The foundation stone was laid today for the first green iron works in Africa. During his visit to Namibia in December 2022, Minister Habeck had presented the funding decision for the project in Windhoek. The consortium consisting of the three German companies CO2Grab GmbH, TS Elino GmbH and LSF GmbH & Co. KG is benefiting from a federal grant of around €13 million. The Federal Government was represented at the ceremony by the Special Commissioner for German-Namibian Climate and Energy Cooperation, Rainer Baake.

Federal Minister Habeck said: “Namibia offers ideal conditions to make green hydrogen using wind and solar energy. Since the country has large iron ore deposits, it is possible to use green hydrogen right next to the extraction sites to produce green iron at low cost – and green iron is an important intermediate product for the decarbonisation of steel production, not least in Germany.”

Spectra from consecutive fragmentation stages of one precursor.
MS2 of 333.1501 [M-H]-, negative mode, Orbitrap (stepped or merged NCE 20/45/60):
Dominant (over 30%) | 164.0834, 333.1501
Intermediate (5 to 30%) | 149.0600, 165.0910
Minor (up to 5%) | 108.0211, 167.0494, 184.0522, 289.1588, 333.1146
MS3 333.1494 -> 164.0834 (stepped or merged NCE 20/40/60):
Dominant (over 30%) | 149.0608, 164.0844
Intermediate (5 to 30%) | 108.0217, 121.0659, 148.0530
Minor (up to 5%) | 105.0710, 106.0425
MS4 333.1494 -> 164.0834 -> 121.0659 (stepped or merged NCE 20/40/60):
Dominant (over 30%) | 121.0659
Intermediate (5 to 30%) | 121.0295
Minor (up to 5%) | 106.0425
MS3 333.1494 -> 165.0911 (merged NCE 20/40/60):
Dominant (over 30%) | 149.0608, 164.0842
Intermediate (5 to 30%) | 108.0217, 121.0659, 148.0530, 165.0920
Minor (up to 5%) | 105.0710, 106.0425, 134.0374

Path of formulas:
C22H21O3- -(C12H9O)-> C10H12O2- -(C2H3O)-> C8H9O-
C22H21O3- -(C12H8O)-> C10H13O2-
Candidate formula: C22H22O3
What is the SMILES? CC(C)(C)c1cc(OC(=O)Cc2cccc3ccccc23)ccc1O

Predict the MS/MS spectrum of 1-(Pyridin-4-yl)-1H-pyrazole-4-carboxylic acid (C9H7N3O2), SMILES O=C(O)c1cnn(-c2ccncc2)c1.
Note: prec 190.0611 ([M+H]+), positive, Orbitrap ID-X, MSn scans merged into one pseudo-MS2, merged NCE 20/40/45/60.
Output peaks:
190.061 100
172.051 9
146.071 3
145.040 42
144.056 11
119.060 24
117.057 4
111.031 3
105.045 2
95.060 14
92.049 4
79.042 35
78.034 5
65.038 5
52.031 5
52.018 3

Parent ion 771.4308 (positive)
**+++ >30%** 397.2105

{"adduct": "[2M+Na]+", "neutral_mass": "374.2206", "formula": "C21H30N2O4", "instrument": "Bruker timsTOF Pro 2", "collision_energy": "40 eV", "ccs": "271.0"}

The HyIron/Oshivela project will generate green hydrogen and use it to reduce iron on a climate-neutral basis. The iron sponge that is produced, i.e. the iron, can then be shipped to steel works, e.g. in Germany.

The project will be the first industrial climate-neutral production site for iron on the continent of Africa. Traditionally, iron has been reduced in blast furnaces by adding coke made from coal. This releases large amounts of carbon dioxide. At present, steel-making is responsible for around one-eighth of global carbon emissions, and thus is a substantial cause of climate change. A direct reduction facility, in contrast, does not need coke, instead using natural gas or hydrogen as the reducing agent. Direct reduction using green hydrogen requires a sufficiently great potential for the generation of renewable energy. This potential is available in Namibia.

“The project offers the chance to build up a green hydrogen economy in Namibia, and also to decarbonise downstream value chains. The iron sponge produced here can be used, for example, as an input for steel manufacturing in Germany, e.g. in order to make green steel for the production of wind turbines or vehicles,” said Rainer Baake, Special Commissioner for German-Namibian Climate and Energy Cooperation. “In a country like Namibia where water is a scarce resource, it is particularly important that water is used on a circular basis,” he added.

Production is scheduled to start at the end of 2024. In the first phase, the facility will produce 15,000 tonnes of direct reduced iron per year.